May 13, 2019 | Story | No Comments
For some in the West, any death of a prominent journalist in Russia seems to be only a fortunate opportunity to speculate that he or she must have been an enemy of the Kremlin and died because of it.
The latest person to fall victim to this trend is Sergey Dorenko, who suddenly died on Thursday while out on a motorcycle ride.
“Anti-Putin journalist dies in mysterious motorbike accident days after criticizing Russian authorities over fatal plane crash,” the Daily Mail chose to headline its report on Dorenko’s death.
The usual Russiagaters were quick to chip in with anger and disbelief. Bill Browder, the internationally famous anti-Putin crusader, called Dorenko “one of Russia’s most outspoken independent journalists and critics of the Putin regime.”
“Putin will be Putin,” Bild editor Julian Ropcke declared as he retweeted the story. He added a translation of an angry rant posted by Dorenko in the wake of last weekend’s Superjet crash.
“One of Dorenko’s last posts. Deadly? Rest in peace.”
Good for Ropcke that the message he quoted didn’t carry a date stamp. Otherwise his readers might have learned that it was posted right on the day of the tragedy, when the high death toll was suspected but not yet confirmed. Dorenko had posted no less than 59 messages on his channels after that “last post.”
As for the Daily Mail’s insinuation that Putin’s hitmen assassinated “Kremlin critic” for saying bad things about the Russian government, the autopsy has since shown that Dorenko suffered a ruptured aortic aneurysm. This was reported by the very radio station that he headed. It’s a relatively rare and usually lethal condition.
For the sake of argument, let’s say the autopsy report can be falsified and the Kremlin did go after the journalist. The problem with that conspiracy theory is that Dorenko was not as critical of government policies as his colleagues at the Daily Mail and the “blame Russia” crowd want to believe.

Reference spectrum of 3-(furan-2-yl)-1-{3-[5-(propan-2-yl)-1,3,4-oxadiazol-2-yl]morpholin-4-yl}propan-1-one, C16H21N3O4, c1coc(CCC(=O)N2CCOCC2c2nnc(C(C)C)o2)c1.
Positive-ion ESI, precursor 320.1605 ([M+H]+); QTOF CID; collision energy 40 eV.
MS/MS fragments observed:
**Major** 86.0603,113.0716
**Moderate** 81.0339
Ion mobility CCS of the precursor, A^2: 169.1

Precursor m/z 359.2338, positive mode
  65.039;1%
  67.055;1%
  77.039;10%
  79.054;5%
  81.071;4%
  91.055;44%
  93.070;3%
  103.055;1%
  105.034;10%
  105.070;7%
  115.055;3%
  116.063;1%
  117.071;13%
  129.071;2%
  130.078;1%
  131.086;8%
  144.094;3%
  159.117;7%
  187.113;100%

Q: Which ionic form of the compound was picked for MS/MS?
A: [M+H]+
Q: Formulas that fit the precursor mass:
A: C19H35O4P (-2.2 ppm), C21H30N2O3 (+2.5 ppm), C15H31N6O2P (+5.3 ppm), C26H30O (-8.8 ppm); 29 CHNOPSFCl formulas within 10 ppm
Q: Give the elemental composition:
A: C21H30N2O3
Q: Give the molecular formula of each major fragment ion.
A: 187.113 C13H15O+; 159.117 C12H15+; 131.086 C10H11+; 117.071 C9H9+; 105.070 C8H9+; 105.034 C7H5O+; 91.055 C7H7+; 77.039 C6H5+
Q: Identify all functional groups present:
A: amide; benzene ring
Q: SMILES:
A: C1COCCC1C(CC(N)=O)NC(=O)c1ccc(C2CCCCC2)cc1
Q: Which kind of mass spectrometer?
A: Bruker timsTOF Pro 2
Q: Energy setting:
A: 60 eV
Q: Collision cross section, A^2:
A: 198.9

The Mail paints a story of a brave no-nonsense reporter, who had spent years criticizing the Russian government. Dorenko was fired in 2000, after accusing the government and Vladimir Putin of lying about the causes of the Kursk nuclear submarine disaster. In 2007, he released footage of his 1998 interview with Alexander Litvinenko, who died in Britain from Polonium-210 poisoning. Days before his death he “attacked an effort to blame the crew for a disaster that many suspect is the fault of technical problems with the Sukhoi plane.”
Conveniently omitted were some of Dorenko’s other statements and ideas that didn’t fit the narrative. For instance, he was a vocal supporter of the decision to reintegrate Crimea after it broke away from Ukraine in 2014, prompting the Ukrainian press to call Dorenko a “top Russian propagandist.”
“Those who don’t support Russia’s position on Crimea lack both heart and intelligence,” Dorenko had said on the issue. On another occasion he literally threatened to violate any American with a fire iron if challenged in his opinion that the cities of Donetsk, Lugansk and Kharkov in eastern Ukraine were “our land.” As for the tensions between Russia and Ukraine, he wrote: “We can inflict pain indefinitely until people say they have realized that there will be no Ukraine that stands against Russia. If we have to keep proving it for ten more years, we will.”
Good luck printing those opinions in the Western press!
The actual Dorenko – not the Daily Mail-Browder-Roepcke construct – was a controversial figure on the Russian media scene. In the 1990s he was famous as a reputation hitman for oligarch, media mogul and shady power broker Boris Berezovsky. One of his jobs was to conduct relentless attacks at ex-PM Evgeny Primakov on behalf of a presidential candidate by the name of Vladimir Putin.
In one report he was explaining to viewers at length that Primakov’s recent surgery at a private Swiss clinic must have cost hundreds of thousands of euros or maybe more, considering how old and frail the politician was.
Yes, there was his famous report on the Kursk disaster, in which he accused Putin of mishandling the crisis. “The authorities disrespect us all. That’s why they lie. And more importantly, they treat us like that solely because we allow them,” was how he wrapped up the report, and was indeed sacked after that.
Yet despite his often abrasive personal style and strong opinions, he remained part of the media establishment in Russia, not some fringe voice delivering online rants about “evil Putin.” He headed one of Moscow’s biggest radio stations. What could possibly make him a target?
Dorenko was many things. What he was not is a stock character for anti-Putin conspiracy theory peddlers and outlets that never let the facts interfere with a good a clickbait headline.
Alexandre Antonov, RT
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